Britain’s government may have (edit) *fucked* its preparations for Brexit, but the same cannot be said for the Dutch – the Netherlands likely to win a rush of post-Brexit business.
Brexit coordinator for Customs Netherlands Roel van’t Veld told the panel at this week’s Invest in Holland event that, since the result of UK’s 2016 referendum, Dutch Customs had recruited, trained & deployed 900 additional customs officers.
“Our government was quick off the mark
, saying no-deal is what we have to worry about, therefore it is also what we must prepare for,” said Mr van’t Veld.
“Realising this would be a massive operation, we started work immediately, and we have kept moving since, getting new staff into posts
Sure ..EU is losing 65 million consumers of its customs free shared standards single market .but UK is losing 435 million .. (plus a further 16 million of its extended single market... inc NI on goods/produce) ..
In 1986 Joe Bloggs industries had 3 production lines: 1 for UK, 1 for Germany, 1 for France. Different standards but thankfully no customs issues. Then came the Single Market. 2 free production lines enabled new expansion into Japan & USA.
Support for extending the Brexit transition period is gaining traction on the UK side of the Channel, BUT it seems a Europe fatigued by “false starts” is keen for the new regime to start as planned.
“It’s very clear that government and trade are not ready, and this will probably
lead to problems in January,” Wallenborn Transports commercial director Jason Breakwell told The Loadstar.
“For example, testing GVMS [HMRC’ new Goods Vehicle Movement Service] begins on 23 Dec & important questions about safety/security declarations for transit shipments remain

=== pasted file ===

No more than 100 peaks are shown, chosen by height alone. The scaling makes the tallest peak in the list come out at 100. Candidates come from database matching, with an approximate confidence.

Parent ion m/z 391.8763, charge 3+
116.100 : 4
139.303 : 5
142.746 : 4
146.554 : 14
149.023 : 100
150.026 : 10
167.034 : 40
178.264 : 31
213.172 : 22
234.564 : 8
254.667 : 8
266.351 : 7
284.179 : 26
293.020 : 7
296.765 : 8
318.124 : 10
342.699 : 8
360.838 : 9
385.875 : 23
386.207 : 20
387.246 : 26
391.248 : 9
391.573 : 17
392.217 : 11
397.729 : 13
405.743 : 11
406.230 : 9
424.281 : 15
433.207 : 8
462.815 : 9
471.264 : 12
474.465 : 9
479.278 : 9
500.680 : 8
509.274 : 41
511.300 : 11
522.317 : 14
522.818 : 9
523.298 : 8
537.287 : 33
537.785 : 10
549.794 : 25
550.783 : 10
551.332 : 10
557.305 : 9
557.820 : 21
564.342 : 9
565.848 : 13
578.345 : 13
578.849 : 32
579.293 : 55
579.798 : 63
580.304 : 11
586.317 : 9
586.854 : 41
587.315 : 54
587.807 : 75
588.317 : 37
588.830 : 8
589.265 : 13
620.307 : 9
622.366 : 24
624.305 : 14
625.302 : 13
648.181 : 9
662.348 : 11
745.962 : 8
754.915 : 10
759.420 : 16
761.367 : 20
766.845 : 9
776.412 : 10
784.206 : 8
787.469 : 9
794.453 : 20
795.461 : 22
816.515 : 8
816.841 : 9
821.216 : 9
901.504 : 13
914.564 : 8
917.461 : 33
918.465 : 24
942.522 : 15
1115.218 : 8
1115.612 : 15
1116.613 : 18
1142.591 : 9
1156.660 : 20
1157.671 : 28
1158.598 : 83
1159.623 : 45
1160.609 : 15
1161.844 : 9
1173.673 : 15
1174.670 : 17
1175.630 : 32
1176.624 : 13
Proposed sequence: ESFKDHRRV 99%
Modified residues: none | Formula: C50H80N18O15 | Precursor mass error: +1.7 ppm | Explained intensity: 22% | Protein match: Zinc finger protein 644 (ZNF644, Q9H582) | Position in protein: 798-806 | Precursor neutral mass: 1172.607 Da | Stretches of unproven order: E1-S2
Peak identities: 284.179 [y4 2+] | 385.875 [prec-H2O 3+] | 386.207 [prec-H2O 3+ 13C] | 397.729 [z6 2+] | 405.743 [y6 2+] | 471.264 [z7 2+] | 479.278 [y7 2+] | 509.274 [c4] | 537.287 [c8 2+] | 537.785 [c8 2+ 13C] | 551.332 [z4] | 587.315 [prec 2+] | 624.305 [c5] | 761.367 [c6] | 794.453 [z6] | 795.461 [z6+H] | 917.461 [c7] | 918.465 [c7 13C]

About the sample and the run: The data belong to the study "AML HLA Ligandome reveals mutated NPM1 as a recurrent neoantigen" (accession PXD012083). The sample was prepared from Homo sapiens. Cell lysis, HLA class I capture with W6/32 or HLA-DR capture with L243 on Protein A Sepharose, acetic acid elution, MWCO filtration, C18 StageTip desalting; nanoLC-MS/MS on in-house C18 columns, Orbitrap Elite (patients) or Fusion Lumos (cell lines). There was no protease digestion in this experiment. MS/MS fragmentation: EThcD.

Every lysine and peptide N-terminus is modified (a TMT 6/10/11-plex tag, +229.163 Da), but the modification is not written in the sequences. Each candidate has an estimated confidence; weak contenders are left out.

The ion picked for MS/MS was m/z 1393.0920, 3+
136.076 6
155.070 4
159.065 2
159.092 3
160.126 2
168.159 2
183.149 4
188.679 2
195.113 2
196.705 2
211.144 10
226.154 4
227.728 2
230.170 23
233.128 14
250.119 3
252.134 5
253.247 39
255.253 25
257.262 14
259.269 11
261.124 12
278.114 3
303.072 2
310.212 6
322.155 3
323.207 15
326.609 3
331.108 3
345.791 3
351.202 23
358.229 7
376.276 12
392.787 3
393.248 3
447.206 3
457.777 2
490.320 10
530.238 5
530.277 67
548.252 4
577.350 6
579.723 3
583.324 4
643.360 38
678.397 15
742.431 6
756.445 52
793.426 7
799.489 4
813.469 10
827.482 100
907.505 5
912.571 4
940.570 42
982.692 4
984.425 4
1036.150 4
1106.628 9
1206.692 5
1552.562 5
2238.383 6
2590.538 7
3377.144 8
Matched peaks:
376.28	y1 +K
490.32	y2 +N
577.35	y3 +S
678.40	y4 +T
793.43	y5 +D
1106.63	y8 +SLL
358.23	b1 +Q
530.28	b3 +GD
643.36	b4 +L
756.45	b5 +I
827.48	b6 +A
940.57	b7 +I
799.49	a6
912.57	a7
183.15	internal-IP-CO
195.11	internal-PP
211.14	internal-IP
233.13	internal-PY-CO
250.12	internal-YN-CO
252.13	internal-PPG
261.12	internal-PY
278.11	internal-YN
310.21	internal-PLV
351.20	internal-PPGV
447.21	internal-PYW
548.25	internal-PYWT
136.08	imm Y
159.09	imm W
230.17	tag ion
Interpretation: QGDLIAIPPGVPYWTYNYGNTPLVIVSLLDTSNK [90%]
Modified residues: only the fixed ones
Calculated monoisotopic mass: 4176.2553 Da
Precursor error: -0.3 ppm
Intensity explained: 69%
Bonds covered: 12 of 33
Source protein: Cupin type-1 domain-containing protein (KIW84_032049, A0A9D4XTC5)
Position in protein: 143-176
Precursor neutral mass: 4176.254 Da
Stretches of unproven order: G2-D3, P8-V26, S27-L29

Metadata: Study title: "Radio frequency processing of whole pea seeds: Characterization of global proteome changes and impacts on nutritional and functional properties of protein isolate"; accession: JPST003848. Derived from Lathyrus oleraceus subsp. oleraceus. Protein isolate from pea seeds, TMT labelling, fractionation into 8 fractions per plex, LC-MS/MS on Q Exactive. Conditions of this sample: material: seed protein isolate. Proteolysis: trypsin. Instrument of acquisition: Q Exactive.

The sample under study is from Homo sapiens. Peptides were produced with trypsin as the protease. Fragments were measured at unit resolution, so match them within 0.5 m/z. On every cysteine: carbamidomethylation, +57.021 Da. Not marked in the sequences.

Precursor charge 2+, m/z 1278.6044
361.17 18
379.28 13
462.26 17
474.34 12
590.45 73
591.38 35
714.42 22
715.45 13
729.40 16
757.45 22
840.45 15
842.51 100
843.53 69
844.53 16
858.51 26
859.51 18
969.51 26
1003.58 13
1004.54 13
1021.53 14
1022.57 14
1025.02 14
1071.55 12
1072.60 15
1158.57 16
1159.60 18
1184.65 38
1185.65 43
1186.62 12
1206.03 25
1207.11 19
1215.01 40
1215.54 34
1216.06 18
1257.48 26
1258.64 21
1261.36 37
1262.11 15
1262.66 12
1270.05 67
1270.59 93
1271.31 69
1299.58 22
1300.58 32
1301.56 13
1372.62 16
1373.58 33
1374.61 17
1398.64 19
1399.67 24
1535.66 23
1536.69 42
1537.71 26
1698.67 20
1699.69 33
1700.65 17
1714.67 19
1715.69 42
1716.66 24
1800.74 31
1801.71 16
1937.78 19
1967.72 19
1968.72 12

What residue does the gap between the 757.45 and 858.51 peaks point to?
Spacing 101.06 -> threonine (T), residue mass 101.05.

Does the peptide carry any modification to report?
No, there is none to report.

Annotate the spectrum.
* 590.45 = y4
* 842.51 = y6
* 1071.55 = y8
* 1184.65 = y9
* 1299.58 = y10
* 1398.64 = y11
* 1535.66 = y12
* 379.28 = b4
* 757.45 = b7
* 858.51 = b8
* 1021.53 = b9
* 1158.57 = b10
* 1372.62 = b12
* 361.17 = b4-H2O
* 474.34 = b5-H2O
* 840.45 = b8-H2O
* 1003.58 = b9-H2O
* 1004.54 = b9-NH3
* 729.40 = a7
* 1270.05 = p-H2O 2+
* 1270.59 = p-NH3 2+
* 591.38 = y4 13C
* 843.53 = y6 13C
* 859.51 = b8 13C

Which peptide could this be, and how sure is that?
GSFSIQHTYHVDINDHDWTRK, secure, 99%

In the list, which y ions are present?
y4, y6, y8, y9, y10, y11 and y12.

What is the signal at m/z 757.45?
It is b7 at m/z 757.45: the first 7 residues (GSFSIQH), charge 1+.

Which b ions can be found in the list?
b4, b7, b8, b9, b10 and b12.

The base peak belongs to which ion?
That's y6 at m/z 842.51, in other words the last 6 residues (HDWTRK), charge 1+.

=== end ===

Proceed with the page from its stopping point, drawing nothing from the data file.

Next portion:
And requirements for plant-based products transiting the EU have not been explained,” he added.
A source in the port sector added: “The UK government has been firm, it will not seek further extension.
“As such, further pragmatism from the UK and, indeed, the EU member states
“It basically asks people to decide now, in the next 15 months, whether they want to change their whole lives. For many, it’s asking them to choose between elderly parents in Britain and partners and children in the EU.
“It’s a terrible choice, and it’s really ...
not one that any civilised government should be asking its citizens to make.”
Making matters worse is the fact that the act - actively discriminates against British citizens abroad compared to EU citizens living in the UK.
Picture the scene. UK a committed member of EU sees France vote to leave. France further announces it will also leave the Customs Union & The Single Market. UK Gov immediately *warns* its population & businesses what this means. It helps with the mammoth costs of being prepared
It invests heavily in ports upgrades, new needed infrastructure; training of an extra 5000 customs officers and 50,000 customs agents plus thousands of extra vets. It also recruits the many extra staff now needed in its otherwise overwhelmed tax & revenue government department .
New IT is designed costed and built with vital input from the industry that will actually use it. In the meantime France continues to insult UK and other members and tries to hide the costs of leaving from its population instead pretending it will offer "opportunities".